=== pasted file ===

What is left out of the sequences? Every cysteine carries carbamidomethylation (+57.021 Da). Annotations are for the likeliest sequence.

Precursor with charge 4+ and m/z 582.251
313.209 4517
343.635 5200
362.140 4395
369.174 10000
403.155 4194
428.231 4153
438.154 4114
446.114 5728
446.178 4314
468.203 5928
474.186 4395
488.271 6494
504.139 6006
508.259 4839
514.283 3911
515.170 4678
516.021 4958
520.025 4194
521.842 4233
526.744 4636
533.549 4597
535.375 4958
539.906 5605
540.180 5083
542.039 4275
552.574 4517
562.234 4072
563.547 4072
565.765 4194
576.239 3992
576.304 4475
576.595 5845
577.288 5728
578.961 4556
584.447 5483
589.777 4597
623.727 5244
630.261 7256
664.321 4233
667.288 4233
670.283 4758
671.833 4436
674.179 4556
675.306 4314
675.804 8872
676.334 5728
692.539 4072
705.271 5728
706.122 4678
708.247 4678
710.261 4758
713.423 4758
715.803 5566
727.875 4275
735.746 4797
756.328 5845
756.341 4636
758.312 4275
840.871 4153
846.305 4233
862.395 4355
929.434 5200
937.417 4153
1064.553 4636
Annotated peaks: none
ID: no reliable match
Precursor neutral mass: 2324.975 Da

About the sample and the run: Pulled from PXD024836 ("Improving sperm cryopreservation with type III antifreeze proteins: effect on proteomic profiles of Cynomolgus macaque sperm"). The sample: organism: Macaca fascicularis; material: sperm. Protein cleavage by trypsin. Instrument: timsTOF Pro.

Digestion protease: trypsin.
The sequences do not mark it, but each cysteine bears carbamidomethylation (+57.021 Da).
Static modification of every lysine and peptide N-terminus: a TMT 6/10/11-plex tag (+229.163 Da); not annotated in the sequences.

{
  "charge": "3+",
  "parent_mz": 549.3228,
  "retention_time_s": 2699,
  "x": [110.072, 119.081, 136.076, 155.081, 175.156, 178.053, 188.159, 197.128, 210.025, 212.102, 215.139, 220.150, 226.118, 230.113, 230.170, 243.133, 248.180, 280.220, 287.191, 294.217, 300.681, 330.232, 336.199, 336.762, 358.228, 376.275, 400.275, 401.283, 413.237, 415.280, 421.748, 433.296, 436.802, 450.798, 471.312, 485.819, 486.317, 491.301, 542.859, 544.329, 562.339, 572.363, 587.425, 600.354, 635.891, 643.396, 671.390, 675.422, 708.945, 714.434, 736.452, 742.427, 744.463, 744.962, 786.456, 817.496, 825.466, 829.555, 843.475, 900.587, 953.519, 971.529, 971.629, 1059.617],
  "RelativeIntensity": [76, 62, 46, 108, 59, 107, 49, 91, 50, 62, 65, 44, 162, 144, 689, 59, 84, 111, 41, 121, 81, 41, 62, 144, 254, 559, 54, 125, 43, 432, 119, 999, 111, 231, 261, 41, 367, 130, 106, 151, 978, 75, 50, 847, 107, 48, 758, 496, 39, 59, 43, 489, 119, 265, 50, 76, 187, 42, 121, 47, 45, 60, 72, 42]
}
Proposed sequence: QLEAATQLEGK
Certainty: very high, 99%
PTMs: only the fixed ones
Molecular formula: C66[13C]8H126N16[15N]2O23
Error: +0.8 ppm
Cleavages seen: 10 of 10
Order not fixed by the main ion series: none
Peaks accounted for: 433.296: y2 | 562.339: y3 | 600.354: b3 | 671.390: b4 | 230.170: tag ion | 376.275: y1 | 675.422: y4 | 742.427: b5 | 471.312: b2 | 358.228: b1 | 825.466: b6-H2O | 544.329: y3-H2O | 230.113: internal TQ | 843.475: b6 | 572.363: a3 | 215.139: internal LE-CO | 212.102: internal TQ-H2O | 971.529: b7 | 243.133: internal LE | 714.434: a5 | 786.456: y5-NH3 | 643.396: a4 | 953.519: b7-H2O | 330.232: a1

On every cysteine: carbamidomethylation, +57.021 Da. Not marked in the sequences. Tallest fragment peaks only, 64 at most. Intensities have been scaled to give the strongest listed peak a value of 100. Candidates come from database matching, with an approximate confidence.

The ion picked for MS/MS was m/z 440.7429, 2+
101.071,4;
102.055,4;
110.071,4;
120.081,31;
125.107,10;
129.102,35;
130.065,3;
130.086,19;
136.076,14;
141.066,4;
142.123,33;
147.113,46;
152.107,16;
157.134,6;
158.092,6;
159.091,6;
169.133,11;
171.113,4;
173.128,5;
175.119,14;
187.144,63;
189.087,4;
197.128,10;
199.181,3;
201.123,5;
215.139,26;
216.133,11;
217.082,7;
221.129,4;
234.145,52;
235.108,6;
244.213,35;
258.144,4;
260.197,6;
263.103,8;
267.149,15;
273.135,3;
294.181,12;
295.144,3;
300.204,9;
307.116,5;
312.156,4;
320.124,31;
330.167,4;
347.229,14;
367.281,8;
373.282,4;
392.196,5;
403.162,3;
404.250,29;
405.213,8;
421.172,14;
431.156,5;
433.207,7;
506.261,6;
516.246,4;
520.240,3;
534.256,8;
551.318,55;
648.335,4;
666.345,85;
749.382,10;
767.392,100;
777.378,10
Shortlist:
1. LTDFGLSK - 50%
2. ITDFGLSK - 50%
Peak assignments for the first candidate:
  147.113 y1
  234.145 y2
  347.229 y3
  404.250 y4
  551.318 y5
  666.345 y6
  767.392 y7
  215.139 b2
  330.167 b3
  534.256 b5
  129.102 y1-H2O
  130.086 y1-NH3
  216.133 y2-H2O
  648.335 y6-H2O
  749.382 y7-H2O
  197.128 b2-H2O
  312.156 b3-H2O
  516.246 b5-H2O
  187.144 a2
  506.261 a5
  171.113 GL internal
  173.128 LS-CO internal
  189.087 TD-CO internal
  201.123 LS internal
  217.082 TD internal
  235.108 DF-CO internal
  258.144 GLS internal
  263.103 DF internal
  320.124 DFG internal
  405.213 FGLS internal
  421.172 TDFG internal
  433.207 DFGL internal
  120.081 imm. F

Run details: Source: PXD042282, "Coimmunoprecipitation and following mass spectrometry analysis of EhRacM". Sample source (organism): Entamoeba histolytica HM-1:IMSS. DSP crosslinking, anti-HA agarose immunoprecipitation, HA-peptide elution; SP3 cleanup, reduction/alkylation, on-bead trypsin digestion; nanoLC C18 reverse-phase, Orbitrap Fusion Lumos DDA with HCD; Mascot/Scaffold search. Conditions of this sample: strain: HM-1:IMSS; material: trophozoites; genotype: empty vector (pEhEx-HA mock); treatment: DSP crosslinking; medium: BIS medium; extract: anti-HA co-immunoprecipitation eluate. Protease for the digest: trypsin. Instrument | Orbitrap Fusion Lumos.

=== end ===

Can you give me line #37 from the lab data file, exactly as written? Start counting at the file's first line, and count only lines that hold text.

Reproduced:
584.447 5483